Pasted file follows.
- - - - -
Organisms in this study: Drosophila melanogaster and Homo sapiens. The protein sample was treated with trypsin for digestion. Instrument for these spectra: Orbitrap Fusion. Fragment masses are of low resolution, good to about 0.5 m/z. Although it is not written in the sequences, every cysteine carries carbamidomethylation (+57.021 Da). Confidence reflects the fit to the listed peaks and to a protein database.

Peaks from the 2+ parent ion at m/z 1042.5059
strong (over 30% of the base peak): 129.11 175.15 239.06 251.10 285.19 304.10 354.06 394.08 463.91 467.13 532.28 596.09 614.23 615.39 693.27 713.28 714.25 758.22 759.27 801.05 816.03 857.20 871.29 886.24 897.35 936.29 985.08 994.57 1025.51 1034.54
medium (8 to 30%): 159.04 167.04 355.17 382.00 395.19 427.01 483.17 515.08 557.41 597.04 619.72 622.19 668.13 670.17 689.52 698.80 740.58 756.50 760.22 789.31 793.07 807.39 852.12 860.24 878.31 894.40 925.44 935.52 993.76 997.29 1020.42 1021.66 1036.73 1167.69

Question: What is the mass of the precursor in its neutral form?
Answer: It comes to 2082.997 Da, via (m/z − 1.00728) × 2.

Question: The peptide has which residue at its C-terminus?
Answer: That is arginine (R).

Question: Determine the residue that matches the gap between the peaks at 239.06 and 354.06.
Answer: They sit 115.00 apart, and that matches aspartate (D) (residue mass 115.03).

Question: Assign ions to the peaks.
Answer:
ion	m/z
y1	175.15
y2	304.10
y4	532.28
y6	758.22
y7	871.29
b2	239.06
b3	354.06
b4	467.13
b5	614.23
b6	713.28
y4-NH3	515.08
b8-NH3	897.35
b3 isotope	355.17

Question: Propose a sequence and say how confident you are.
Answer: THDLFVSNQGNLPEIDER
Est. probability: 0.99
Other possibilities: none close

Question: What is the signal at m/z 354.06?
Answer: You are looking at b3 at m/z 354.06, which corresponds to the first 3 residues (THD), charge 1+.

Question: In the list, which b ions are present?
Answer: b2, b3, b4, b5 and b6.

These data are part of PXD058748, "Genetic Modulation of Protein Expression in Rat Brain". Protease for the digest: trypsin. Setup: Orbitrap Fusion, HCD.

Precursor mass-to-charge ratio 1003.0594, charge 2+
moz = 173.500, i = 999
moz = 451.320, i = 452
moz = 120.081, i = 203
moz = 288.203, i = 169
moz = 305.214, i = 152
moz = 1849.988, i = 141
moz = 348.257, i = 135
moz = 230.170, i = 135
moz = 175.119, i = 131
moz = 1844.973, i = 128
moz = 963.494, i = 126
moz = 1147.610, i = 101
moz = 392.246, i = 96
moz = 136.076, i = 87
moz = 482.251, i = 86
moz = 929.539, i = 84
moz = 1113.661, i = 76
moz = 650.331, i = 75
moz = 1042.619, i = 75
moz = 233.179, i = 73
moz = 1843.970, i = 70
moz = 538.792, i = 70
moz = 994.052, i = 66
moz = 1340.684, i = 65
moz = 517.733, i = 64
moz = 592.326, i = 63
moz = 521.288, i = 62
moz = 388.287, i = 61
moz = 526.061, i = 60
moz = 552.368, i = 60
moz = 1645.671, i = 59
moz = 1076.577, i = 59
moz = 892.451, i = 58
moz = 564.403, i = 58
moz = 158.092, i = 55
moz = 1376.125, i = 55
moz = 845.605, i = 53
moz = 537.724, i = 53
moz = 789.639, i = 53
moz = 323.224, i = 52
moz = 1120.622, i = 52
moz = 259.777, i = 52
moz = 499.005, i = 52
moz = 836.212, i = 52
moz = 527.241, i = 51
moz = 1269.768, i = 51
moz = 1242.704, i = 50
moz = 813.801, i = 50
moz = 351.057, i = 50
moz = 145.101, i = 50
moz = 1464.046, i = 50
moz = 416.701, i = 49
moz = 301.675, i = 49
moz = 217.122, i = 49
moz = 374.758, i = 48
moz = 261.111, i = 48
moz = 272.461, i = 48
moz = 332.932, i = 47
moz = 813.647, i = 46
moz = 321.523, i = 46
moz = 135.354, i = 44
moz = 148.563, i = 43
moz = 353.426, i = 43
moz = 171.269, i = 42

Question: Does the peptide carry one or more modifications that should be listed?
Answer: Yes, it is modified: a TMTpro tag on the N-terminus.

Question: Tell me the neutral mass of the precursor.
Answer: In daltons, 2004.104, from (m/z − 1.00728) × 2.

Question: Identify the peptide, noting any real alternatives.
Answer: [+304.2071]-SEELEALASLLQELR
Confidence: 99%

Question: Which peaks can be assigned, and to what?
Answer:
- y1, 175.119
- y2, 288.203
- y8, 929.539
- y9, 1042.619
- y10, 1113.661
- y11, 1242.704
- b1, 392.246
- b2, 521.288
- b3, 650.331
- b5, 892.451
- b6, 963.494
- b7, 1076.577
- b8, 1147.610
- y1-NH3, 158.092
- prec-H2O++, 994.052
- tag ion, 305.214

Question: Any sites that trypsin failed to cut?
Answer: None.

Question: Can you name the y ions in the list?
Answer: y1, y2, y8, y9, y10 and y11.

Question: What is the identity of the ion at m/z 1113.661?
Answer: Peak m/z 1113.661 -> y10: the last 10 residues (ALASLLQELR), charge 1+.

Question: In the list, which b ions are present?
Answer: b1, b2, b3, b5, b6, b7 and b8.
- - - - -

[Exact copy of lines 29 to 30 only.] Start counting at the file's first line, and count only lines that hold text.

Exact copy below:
Est. probability: 0.99
Other possibilities: none close